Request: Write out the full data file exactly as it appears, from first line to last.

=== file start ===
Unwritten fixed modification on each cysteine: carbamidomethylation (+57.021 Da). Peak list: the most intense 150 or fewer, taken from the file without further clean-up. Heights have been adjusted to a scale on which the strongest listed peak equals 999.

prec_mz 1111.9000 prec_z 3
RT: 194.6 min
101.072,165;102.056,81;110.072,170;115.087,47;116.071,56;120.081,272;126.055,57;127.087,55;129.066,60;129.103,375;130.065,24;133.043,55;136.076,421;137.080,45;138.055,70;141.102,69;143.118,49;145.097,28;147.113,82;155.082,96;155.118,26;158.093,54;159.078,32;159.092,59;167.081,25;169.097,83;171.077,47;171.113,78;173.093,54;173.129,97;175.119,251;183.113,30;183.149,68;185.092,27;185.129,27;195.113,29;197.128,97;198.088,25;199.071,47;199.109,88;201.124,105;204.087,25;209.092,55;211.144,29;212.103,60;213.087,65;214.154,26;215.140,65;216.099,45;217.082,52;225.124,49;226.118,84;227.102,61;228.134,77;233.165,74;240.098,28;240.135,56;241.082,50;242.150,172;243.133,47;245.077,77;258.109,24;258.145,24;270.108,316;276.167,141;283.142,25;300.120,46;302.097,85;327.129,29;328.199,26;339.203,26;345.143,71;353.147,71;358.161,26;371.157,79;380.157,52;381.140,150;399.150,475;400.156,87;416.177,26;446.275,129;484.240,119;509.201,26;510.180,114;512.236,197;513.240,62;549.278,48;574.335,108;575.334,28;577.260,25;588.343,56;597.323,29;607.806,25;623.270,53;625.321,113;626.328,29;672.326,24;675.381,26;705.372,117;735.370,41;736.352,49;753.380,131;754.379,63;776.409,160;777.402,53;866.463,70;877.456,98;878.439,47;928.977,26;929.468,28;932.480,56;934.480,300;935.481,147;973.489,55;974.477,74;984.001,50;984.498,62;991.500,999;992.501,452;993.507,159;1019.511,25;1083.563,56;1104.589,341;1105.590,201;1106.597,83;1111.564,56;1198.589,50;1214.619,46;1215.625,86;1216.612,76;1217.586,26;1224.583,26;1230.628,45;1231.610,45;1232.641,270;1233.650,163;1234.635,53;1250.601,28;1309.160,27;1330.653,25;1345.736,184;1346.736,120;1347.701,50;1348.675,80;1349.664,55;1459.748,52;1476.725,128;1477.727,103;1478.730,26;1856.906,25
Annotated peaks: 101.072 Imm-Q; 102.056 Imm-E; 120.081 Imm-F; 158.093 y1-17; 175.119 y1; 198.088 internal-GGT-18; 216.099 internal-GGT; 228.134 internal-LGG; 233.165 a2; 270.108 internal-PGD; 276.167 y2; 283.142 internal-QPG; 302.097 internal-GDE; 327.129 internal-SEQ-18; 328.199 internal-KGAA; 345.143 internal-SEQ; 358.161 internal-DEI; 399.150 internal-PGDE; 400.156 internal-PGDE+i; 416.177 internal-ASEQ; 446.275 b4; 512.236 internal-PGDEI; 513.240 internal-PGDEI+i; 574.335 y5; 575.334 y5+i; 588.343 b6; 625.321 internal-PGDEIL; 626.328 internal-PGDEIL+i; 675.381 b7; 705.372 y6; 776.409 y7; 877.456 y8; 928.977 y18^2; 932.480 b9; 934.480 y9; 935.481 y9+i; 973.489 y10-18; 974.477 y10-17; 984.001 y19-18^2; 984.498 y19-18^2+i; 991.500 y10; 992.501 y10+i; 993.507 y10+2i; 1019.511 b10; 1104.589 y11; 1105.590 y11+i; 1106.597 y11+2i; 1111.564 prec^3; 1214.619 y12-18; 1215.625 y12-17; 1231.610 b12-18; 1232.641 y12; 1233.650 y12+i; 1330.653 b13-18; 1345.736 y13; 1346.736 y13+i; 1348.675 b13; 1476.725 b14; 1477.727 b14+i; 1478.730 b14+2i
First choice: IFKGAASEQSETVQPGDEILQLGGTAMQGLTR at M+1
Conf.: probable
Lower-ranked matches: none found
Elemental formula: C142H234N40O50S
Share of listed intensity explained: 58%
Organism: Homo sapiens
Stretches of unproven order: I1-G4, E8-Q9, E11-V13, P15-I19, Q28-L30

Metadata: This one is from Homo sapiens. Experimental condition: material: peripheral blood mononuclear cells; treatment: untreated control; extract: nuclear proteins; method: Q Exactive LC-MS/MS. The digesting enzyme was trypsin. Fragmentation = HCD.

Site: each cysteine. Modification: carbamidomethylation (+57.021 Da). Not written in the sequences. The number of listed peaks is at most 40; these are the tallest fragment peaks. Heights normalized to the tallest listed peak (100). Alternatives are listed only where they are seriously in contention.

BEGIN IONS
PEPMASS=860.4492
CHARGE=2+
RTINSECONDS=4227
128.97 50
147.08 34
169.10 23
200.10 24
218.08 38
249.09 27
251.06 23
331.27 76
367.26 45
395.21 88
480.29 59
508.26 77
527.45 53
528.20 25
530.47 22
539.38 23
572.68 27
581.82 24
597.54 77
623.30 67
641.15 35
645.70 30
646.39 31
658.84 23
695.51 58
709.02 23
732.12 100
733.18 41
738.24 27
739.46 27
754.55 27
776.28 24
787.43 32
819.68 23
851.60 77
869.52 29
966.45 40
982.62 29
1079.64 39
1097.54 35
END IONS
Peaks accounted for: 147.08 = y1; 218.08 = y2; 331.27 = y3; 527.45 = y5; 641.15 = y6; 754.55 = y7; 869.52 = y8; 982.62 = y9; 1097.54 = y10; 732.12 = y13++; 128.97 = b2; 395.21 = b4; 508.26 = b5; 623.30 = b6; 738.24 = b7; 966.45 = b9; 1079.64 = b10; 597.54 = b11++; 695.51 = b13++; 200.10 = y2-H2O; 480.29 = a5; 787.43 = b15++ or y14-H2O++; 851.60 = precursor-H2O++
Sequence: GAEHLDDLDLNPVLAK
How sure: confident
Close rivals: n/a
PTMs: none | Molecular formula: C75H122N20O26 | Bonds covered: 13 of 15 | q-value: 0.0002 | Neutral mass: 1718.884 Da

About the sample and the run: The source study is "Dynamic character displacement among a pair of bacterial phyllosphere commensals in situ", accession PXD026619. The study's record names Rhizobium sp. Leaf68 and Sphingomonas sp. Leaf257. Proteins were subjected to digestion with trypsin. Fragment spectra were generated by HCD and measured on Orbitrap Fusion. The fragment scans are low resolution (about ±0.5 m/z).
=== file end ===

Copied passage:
Unwritten fixed modification on each cysteine: carbamidomethylation (+57.021 Da). Peak list: the most intense 150 or fewer, taken from the file without further clean-up. Heights have been adjusted to a scale on which the strongest listed peak equals 999.

prec_mz 1111.9000 prec_z 3
RT: 194.6 min
101.072,165;102.056,81;110.072,170;115.087,47;116.071,56;120.081,272;126.055,57;127.087,55;129.066,60;129.103,375;130.065,24;133.043,55;136.076,421;137.080,45;138.055,70;141.102,69;143.118,49;145.097,28;147.113,82;155.082,96;155.118,26;158.093,54;159.078,32;159.092,59;167.081,25;169.097,83;171.077,47;171.113,78;173.093,54;173.129,97;175.119,251;183.113,30;183.149,68;185.092,27;185.129,27;195.113,29;197.128,97;198.088,25;199.071,47;199.109,88;201.124,105;204.087,25;209.092,55;211.144,29;212.103,60;213.087,65;214.154,26;215.140,65;216.099,45;217.082,52;225.124,49;226.118,84;227.102,61;228.134,77;233.165,74;240.098,28;240.135,56;241.082,50;242.150,172;243.133,47;245.077,77;258.109,24;258.145,24;270.108,316;276.167,141;283.142,25;300.120,46;302.097,85;327.129,29;328.199,26;339.203,26;345.143,71;353.147,71;358.161,26;371.157,79;380.157,52;381.140,150;399.150,475;400.156,87;416.177,26;446.275,129;484.240,119;509.201,26;510.180,114;512.236,197;513.240,62;549.278,48;574.335,108;575.334,28;577.260,25;588.343,56;597.323,29;607.806,25;623.270,53;625.321,113;626.328,29;672.326,24;675.381,26;705.372,117;735.370,41;736.352,49;753.380,131;754.379,63;776.409,160;777.402,53;866.463,70;877.456,98;878.439,47;928.977,26;929.468,28;932.480,56;934.480,300;935.481,147;973.489,55;974.477,74;984.001,50;984.498,62;991.500,999;992.501,452;993.507,159;1019.511,25;1083.563,56;1104.589,341;1105.590,201;1106.597,83;1111.564,56;1198.589,50;1214.619,46;1215.625,86;1216.612,76;1217.586,26;1224.583,26;1230.628,45;1231.610,45;1232.641,270;1233.650,163;1234.635,53;1250.601,28;1309.160,27;1330.653,25;1345.736,184;1346.736,120;1347.701,50;1348.675,80;1349.664,55;1459.748,52;1476.725,128;1477.727,103;1478.730,26;1856.906,25
Annotated peaks: 101.072 Imm-Q; 102.056 Imm-E; 120.081 Imm-F; 158.093 y1-17; 175.119 y1; 198.088 internal-GGT-18; 216.099 internal-GGT; 228.134 internal-LGG; 233.165 a2; 270.108 internal-PGD; 276.167 y2; 283.142 internal-QPG; 302.097 internal-GDE; 327.129 internal-SEQ-18; 328.199 internal-KGAA; 345.143 internal-SEQ; 358.161 internal-DEI; 399.150 internal-PGDE; 400.156 internal-PGDE+i; 416.177 internal-ASEQ; 446.275 b4; 512.236 internal-PGDEI; 513.240 internal-PGDEI+i; 574.335 y5; 575.334 y5+i; 588.343 b6; 625.321 internal-PGDEIL; 626.328 internal-PGDEIL+i; 675.381 b7; 705.372 y6; 776.409 y7; 877.456 y8; 928.977 y18^2; 932.480 b9; 934.480 y9; 935.481 y9+i; 973.489 y10-18; 974.477 y10-17; 984.001 y19-18^2; 984.498 y19-18^2+i; 991.500 y10; 992.501 y10+i; 993.507 y10+2i; 1019.511 b10; 1104.589 y11; 1105.590 y11+i; 1106.597 y11+2i; 1111.564 prec^3; 1214.619 y12-18; 1215.625 y12-17; 1231.610 b12-18; 1232.641 y12; 1233.650 y12+i; 1330.653 b13-18; 1345.736 y13; 1346.736 y13+i; 1348.675 b13; 1476.725 b14; 1477.727 b14+i; 1478.730 b14+2i
First choice: IFKGAASEQSETVQPGDEILQLGGTAMQGLTR at M+1
Conf.: probable
Lower-ranked matches: none found
Elemental formula: C142H234N40O50S
Share of listed intensity explained: 58%
Organism: Homo sapiens
Stretches of unproven order: I1-G4, E8-Q9, E11-V13, P15-I19, Q28-L30

Metadata: This one is from Homo sapiens. Experimental condition: material: peripheral blood mononuclear cells; treatment: untreated control; extract: nuclear proteins; method: Q Exactive LC-MS/MS. The digesting enzyme was trypsin. Fragmentation = HCD.

Site: each cysteine. Modification: carbamidomethylation (+57.021 Da). Not written in the sequences. The number of listed peaks is at most 40; these are the tallest fragment peaks. Heights normalized to the tallest listed peak (100). Alternatives are listed only where they are seriously in contention.

BEGIN IONS
PEPMASS=860.4492
CHARGE=2+
RTINSECONDS=4227
128.97 50
147.08 34
169.10 23
200.10 24
218.08 38
249.09 27
251.06 23
331.27 76
367.26 45
395.21 88
480.29 59
508.26 77
527.45 53
528.20 25
530.47 22
539.38 23
572.68 27
581.82 24
597.54 77
623.30 67
641.15 35
645.70 30
646.39 31
658.84 23
695.51 58
709.02 23
732.12 100
733.18 41
738.24 27
739.46 27
754.55 27
776.28 24
787.43 32
819.68 23
851.60 77
869.52 29
966.45 40
982.62 29
1079.64 39
1097.54 35
END IONS
Peaks accounted for: 147.08 = y1; 218.08 = y2; 331.27 = y3; 527.45 = y5; 641.15 = y6; 754.55 = y7; 869.52 = y8; 982.62 = y9; 1097.54 = y10; 732.12 = y13++; 128.97 = b2; 395.21 = b4; 508.26 = b5; 623.30 = b6; 738.24 = b7; 966.45 = b9; 1079.64 = b10; 597.54 = b11++; 695.51 = b13++; 200.10 = y2-H2O; 480.29 = a5; 787.43 = b15++ or y14-H2O++; 851.60 = precursor-H2O++
Sequence: GAEHLDDLDLNPVLAK
How sure: confident
Close rivals: n/a
PTMs: none | Molecular formula: C75H122N20O26 | Bonds covered: 13 of 15 | q-value: 0.0002 | Neutral mass: 1718.884 Da

About the sample and the run: The source study is "Dynamic character displacement among a pair of bacterial phyllosphere commensals in situ", accession PXD026619. The study's record names Rhizobium sp. Leaf68 and Sphingomonas sp. Leaf257. Proteins were subjected to digestion with trypsin. Fragment spectra were generated by HCD and measured on Orbitrap Fusion. The fragment scans are low resolution (about ±0.5 m/z).